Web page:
Perspectives on Development Aid…

There are two, large conflicting opinions on the effectiveness of aid. Many of the aid agencies and some economists claim that aid that is focused and purposeful can be a strategy to lift people out of poverty. Other economists claim that development aid throughout African has been wasted over the past 50 years, and has only served to fuel corruption and a culture of dependency.

What is aid…

Foreign aid consists of financial flows from the developed world to less developed countries. It can be bilateral (between two countries) or multilateral (between multiple countries, through aid agencies) Some of these flows are soft loans, which receive more favorable interest rates and terms; others are grants which don’t need to be repaid. They can be further classified as tied aid when the money flow needs to be spent purchasing goods from the donor nation.

What are the motives for providing aid?

Nations can offer aid for a variety of reasons. Many developed countries grouped together at the Earth Summit in the 1992 and pledged to donate 0.7% of thier nations total Gross National Income (GNI) as foreign aid. The graph below shows how successful northern Europe has been in reaching these targets and how far the rest of the world still has to go.

Source: OECD

  • Political and Strategic Motives: Historical links have provided the key motive for bilateral aid between many countries. Some of the colonial links between France and parts of Africa have informed thier aid strategies. In parts of Asia the spread of communism promoted USA to support countries as the USSR supported the pro-communist regimes.
  • Economic Motives: Aid is used by many developed countries to support the development of closer economic ties. China’s investment into the Democratic Republic of Congo is a good example of this as explained in this article Africa, Business and Development – Times.
  • Humanitarian Aid: In the days after any natural disaster such as the Haiti Earthquake or Japanese Tsunami, countries have pledged grants to support the redevelopment of countries. Developed nations have also supported the drive towards the Millennium Development Goals to alleviation of poverty in parts of Africa by granting vast sums of money in an altruistic fashion.

How is aid helping?

For many countries, aid is the key tool to breaking the poverty cycle. Increased foreign grants can be used for loans, therefore breaking the savings/investment constraint that low income societies face. Small loans allow families to invest in capital, fertilizer or education. In many countries aid makes up a large percentage of social spending, such as in Tanzania up to third of total social spending comes from aid. Local government do not have the tax revenues to replace aid and therefore need it to supply basic services such as education and healthcare. The two videos below help explain how targeted aid can be effective tool in the development of countries.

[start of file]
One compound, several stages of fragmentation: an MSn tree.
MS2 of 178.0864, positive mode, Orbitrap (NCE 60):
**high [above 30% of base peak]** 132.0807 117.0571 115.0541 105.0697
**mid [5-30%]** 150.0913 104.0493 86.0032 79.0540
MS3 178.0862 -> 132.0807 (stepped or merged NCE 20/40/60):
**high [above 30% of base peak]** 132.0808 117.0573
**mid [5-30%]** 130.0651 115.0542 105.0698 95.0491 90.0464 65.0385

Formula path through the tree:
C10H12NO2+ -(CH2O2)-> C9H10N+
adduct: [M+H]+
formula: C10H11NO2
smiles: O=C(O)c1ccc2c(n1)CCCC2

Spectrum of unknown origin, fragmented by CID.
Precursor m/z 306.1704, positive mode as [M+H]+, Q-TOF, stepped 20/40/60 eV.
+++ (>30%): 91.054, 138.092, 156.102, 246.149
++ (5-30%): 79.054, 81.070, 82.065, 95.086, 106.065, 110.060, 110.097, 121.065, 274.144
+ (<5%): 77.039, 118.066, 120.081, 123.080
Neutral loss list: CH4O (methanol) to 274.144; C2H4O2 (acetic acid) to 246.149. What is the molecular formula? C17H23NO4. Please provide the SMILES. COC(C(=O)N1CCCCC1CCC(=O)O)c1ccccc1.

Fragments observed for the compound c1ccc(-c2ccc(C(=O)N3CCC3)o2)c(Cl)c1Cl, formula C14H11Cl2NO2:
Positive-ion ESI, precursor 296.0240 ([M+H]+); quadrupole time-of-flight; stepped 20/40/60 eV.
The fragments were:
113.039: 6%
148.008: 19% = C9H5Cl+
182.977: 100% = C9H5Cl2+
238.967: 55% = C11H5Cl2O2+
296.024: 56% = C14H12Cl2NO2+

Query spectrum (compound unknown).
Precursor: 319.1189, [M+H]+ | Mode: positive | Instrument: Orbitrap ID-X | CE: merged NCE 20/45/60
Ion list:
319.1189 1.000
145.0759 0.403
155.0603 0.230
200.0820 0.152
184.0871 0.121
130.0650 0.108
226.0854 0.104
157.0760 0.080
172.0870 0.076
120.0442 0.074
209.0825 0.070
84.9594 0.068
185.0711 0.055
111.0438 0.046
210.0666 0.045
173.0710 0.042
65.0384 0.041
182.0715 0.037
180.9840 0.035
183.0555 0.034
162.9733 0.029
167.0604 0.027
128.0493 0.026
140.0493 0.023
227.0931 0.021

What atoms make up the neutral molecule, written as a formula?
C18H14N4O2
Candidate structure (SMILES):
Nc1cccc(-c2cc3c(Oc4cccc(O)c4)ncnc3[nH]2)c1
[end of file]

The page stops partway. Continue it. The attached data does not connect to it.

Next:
What are the problems with foreign aid?

There are numerous critics of foreign development aid, who claim that trade is a more sustainable path to prosperity. The following video is perhaps the best intellectual critique of the issue. The main argument against aid are as follows.

  • Aid is a breeding ground for corruption: There are numerous cases of governments using funds for personal gain or to fund armies. The government of Haiti was once considered the most corrupt in the world and after the earthquake in 2009 lead many government to be skeptical about the effectiveness of their donations given the politician historical record.
  • Aid substitutes for rather than complements domestic government revenues: Many governments need to develop the tax system so that they can collect sufficient revenue to provide essential services. Too often aid is used in the place of tax revenue which is a short term solution and breeds a culture of dependency.
  • Aid does not reach those in need: Sometimes aid is tied to projects that do little to support development. Cases of countries developing miles of fiber-optic broadband internet connections when people starve is a prime example. Sometime corruption by local official prevents all of the money reaching those in need.

Questions – borrowed from the original blog post below.

Worksheet with Questions

Part 1:

  1. What factors does Paul Collier point to that contribute to the “poverty traps” many African nations find themselves in? [3:07]
  2. What have the two main goals of foreign aid policy been over the last 50 years, according to Dambisa Moyo? [4:45]
  3. What are the “four horsemen of the African apocalypse?” How does Moyo think these four obstacles to development can best be overcome? [5:14]
  4. What is Paul Collier’s opinion of the role of free trade in promoting human and economic development in Africa? What does he think about Africa’s traditional dependence on primary products and commodities? [7:45]
  5. Before economic growth and development can occur, security must be achieved. Why is security, according to Collier, the number one obstacle to achieving meaningful development in Africa? [8:30]
  6. In a dissenting view, Dr. Jeffery Sachs argues for more aid to Africa. What types of aid does Sachs believe is absolutely crucial for Africa to continue to receive? [10:39]

This is an excellent post by Jason Welker, that goes into the evaluation of aid and trade in more depth. The Bottom Billion: Aid and strategies for achieving economic development It also contains the second part of the above video.

The economic concepts and definitions in this post are borrowed from the detailed textbook – Economics for the IB Diploma by Ellie Tragakes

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